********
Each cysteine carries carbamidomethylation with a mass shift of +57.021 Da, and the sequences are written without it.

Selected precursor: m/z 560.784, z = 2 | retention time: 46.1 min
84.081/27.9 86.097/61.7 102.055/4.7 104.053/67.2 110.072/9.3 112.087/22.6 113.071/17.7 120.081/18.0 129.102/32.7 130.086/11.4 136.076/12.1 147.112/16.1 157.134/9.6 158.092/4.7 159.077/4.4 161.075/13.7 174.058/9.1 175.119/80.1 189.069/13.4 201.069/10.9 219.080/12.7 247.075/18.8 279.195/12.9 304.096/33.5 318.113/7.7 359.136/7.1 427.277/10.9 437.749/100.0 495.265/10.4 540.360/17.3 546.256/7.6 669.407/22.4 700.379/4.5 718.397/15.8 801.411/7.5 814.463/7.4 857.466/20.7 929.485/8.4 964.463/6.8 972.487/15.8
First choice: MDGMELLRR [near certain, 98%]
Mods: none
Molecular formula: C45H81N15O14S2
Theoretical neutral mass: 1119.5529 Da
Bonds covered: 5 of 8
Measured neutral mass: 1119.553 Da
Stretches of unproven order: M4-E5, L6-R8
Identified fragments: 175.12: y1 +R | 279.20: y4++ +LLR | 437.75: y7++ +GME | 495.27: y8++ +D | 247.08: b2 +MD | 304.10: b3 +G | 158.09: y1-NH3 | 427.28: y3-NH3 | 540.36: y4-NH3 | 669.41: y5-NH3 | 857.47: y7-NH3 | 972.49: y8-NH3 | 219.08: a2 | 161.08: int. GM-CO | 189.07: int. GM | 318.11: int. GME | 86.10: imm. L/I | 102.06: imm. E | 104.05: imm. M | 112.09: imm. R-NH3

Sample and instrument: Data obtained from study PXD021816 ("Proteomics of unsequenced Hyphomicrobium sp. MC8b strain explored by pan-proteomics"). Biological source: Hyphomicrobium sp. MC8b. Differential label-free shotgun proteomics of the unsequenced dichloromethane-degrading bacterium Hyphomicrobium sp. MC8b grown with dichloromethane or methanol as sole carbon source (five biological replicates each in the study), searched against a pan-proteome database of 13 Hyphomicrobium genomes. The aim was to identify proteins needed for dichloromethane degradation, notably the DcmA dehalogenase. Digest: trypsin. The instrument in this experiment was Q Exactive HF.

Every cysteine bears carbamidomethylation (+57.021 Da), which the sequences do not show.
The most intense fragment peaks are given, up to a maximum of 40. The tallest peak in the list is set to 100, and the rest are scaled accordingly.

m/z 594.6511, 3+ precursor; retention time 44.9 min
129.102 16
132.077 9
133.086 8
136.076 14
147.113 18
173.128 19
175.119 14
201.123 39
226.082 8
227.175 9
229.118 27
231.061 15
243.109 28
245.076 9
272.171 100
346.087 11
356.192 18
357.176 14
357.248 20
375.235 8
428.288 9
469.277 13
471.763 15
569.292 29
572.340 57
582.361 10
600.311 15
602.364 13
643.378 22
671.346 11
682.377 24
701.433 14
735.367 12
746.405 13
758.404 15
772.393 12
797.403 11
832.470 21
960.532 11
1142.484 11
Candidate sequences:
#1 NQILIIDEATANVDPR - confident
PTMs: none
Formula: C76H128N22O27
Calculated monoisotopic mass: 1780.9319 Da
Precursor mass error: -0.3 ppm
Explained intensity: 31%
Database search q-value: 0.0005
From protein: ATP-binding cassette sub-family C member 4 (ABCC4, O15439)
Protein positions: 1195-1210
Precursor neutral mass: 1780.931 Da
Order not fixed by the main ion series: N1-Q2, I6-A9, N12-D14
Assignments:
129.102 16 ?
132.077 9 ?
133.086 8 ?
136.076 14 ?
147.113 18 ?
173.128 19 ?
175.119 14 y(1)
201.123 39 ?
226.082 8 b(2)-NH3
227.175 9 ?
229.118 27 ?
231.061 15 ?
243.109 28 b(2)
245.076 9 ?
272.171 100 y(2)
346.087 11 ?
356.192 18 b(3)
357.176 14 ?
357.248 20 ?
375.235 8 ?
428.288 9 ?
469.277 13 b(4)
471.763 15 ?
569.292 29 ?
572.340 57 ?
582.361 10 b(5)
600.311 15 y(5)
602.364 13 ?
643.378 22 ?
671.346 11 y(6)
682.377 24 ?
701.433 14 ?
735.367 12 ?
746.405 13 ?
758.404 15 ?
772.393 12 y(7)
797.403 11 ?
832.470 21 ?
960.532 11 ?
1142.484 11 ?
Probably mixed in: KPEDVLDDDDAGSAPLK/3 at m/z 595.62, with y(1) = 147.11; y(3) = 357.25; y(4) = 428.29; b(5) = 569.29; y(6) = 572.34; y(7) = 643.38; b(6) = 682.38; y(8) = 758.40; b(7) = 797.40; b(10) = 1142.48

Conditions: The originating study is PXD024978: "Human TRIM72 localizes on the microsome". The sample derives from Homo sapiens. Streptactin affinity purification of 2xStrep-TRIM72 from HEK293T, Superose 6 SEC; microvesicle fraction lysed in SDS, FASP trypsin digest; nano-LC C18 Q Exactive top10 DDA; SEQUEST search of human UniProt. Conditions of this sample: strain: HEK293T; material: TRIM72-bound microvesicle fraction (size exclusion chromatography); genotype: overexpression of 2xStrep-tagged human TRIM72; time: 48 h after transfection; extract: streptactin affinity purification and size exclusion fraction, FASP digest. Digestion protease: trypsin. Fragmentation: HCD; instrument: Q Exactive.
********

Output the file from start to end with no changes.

Each cysteine carries carbamidomethylation with a mass shift of +57.021 Da, and the sequences are written without it.

Selected precursor: m/z 560.784, z = 2 | retention time: 46.1 min
84.081/27.9 86.097/61.7 102.055/4.7 104.053/67.2 110.072/9.3 112.087/22.6 113.071/17.7 120.081/18.0 129.102/32.7 130.086/11.4 136.076/12.1 147.112/16.1 157.134/9.6 158.092/4.7 159.077/4.4 161.075/13.7 174.058/9.1 175.119/80.1 189.069/13.4 201.069/10.9 219.080/12.7 247.075/18.8 279.195/12.9 304.096/33.5 318.113/7.7 359.136/7.1 427.277/10.9 437.749/100.0 495.265/10.4 540.360/17.3 546.256/7.6 669.407/22.4 700.379/4.5 718.397/15.8 801.411/7.5 814.463/7.4 857.466/20.7 929.485/8.4 964.463/6.8 972.487/15.8
First choice: MDGMELLRR [near certain, 98%]
Mods: none
Molecular formula: C45H81N15O14S2
Theoretical neutral mass: 1119.5529 Da
Bonds covered: 5 of 8
Measured neutral mass: 1119.553 Da
Stretches of unproven order: M4-E5, L6-R8
Identified fragments: 175.12: y1 +R | 279.20: y4++ +LLR | 437.75: y7++ +GME | 495.27: y8++ +D | 247.08: b2 +MD | 304.10: b3 +G | 158.09: y1-NH3 | 427.28: y3-NH3 | 540.36: y4-NH3 | 669.41: y5-NH3 | 857.47: y7-NH3 | 972.49: y8-NH3 | 219.08: a2 | 161.08: int. GM-CO | 189.07: int. GM | 318.11: int. GME | 86.10: imm. L/I | 102.06: imm. E | 104.05: imm. M | 112.09: imm. R-NH3

Sample and instrument: Data obtained from study PXD021816 ("Proteomics of unsequenced Hyphomicrobium sp. MC8b strain explored by pan-proteomics"). Biological source: Hyphomicrobium sp. MC8b. Differential label-free shotgun proteomics of the unsequenced dichloromethane-degrading bacterium Hyphomicrobium sp. MC8b grown with dichloromethane or methanol as sole carbon source (five biological replicates each in the study), searched against a pan-proteome database of 13 Hyphomicrobium genomes. The aim was to identify proteins needed for dichloromethane degradation, notably the DcmA dehalogenase. Digest: trypsin. The instrument in this experiment was Q Exactive HF.

Every cysteine bears carbamidomethylation (+57.021 Da), which the sequences do not show.
The most intense fragment peaks are given, up to a maximum of 40. The tallest peak in the list is set to 100, and the rest are scaled accordingly.

m/z 594.6511, 3+ precursor; retention time 44.9 min
129.102 16
132.077 9
133.086 8
136.076 14
147.113 18
173.128 19
175.119 14
201.123 39
226.082 8
227.175 9
229.118 27
231.061 15
243.109 28
245.076 9
272.171 100
346.087 11
356.192 18
357.176 14
357.248 20
375.235 8
428.288 9
469.277 13
471.763 15
569.292 29
572.340 57
582.361 10
600.311 15
602.364 13
643.378 22
671.346 11
682.377 24
701.433 14
735.367 12
746.405 13
758.404 15
772.393 12
797.403 11
832.470 21
960.532 11
1142.484 11
Candidate sequences:
#1 NQILIIDEATANVDPR - confident
PTMs: none
Formula: C76H128N22O27
Calculated monoisotopic mass: 1780.9319 Da
Precursor mass error: -0.3 ppm
Explained intensity: 31%
Database search q-value: 0.0005
From protein: ATP-binding cassette sub-family C member 4 (ABCC4, O15439)
Protein positions: 1195-1210
Precursor neutral mass: 1780.931 Da
Order not fixed by the main ion series: N1-Q2, I6-A9, N12-D14
Assignments:
129.102 16 ?
132.077 9 ?
133.086 8 ?
136.076 14 ?
147.113 18 ?
173.128 19 ?
175.119 14 y(1)
201.123 39 ?
226.082 8 b(2)-NH3
227.175 9 ?
229.118 27 ?
231.061 15 ?
243.109 28 b(2)
245.076 9 ?
272.171 100 y(2)
346.087 11 ?
356.192 18 b(3)
357.176 14 ?
357.248 20 ?
375.235 8 ?
428.288 9 ?
469.277 13 b(4)
471.763 15 ?
569.292 29 ?
572.340 57 ?
582.361 10 b(5)
600.311 15 y(5)
602.364 13 ?
643.378 22 ?
671.346 11 y(6)
682.377 24 ?
701.433 14 ?
735.367 12 ?
746.405 13 ?
758.404 15 ?
772.393 12 y(7)
797.403 11 ?
832.470 21 ?
960.532 11 ?
1142.484 11 ?
Probably mixed in: KPEDVLDDDDAGSAPLK/3 at m/z 595.62, with y(1) = 147.11; y(3) = 357.25; y(4) = 428.29; b(5) = 569.29; y(6) = 572.34; y(7) = 643.38; b(6) = 682.38; y(8) = 758.40; b(7) = 797.40; b(10) = 1142.48

Conditions: The originating study is PXD024978: "Human TRIM72 localizes on the microsome". The sample derives from Homo sapiens. Streptactin affinity purification of 2xStrep-TRIM72 from HEK293T, Superose 6 SEC; microvesicle fraction lysed in SDS, FASP trypsin digest; nano-LC C18 Q Exactive top10 DDA; SEQUEST search of human UniProt. Conditions of this sample: strain: HEK293T; material: TRIM72-bound microvesicle fraction (size exclusion chromatography); genotype: overexpression of 2xStrep-tagged human TRIM72; time: 48 h after transfection; extract: streptactin affinity purification and size exclusion fraction, FASP digest. Digestion protease: trypsin. Fragmentation: HCD; instrument: Q Exactive.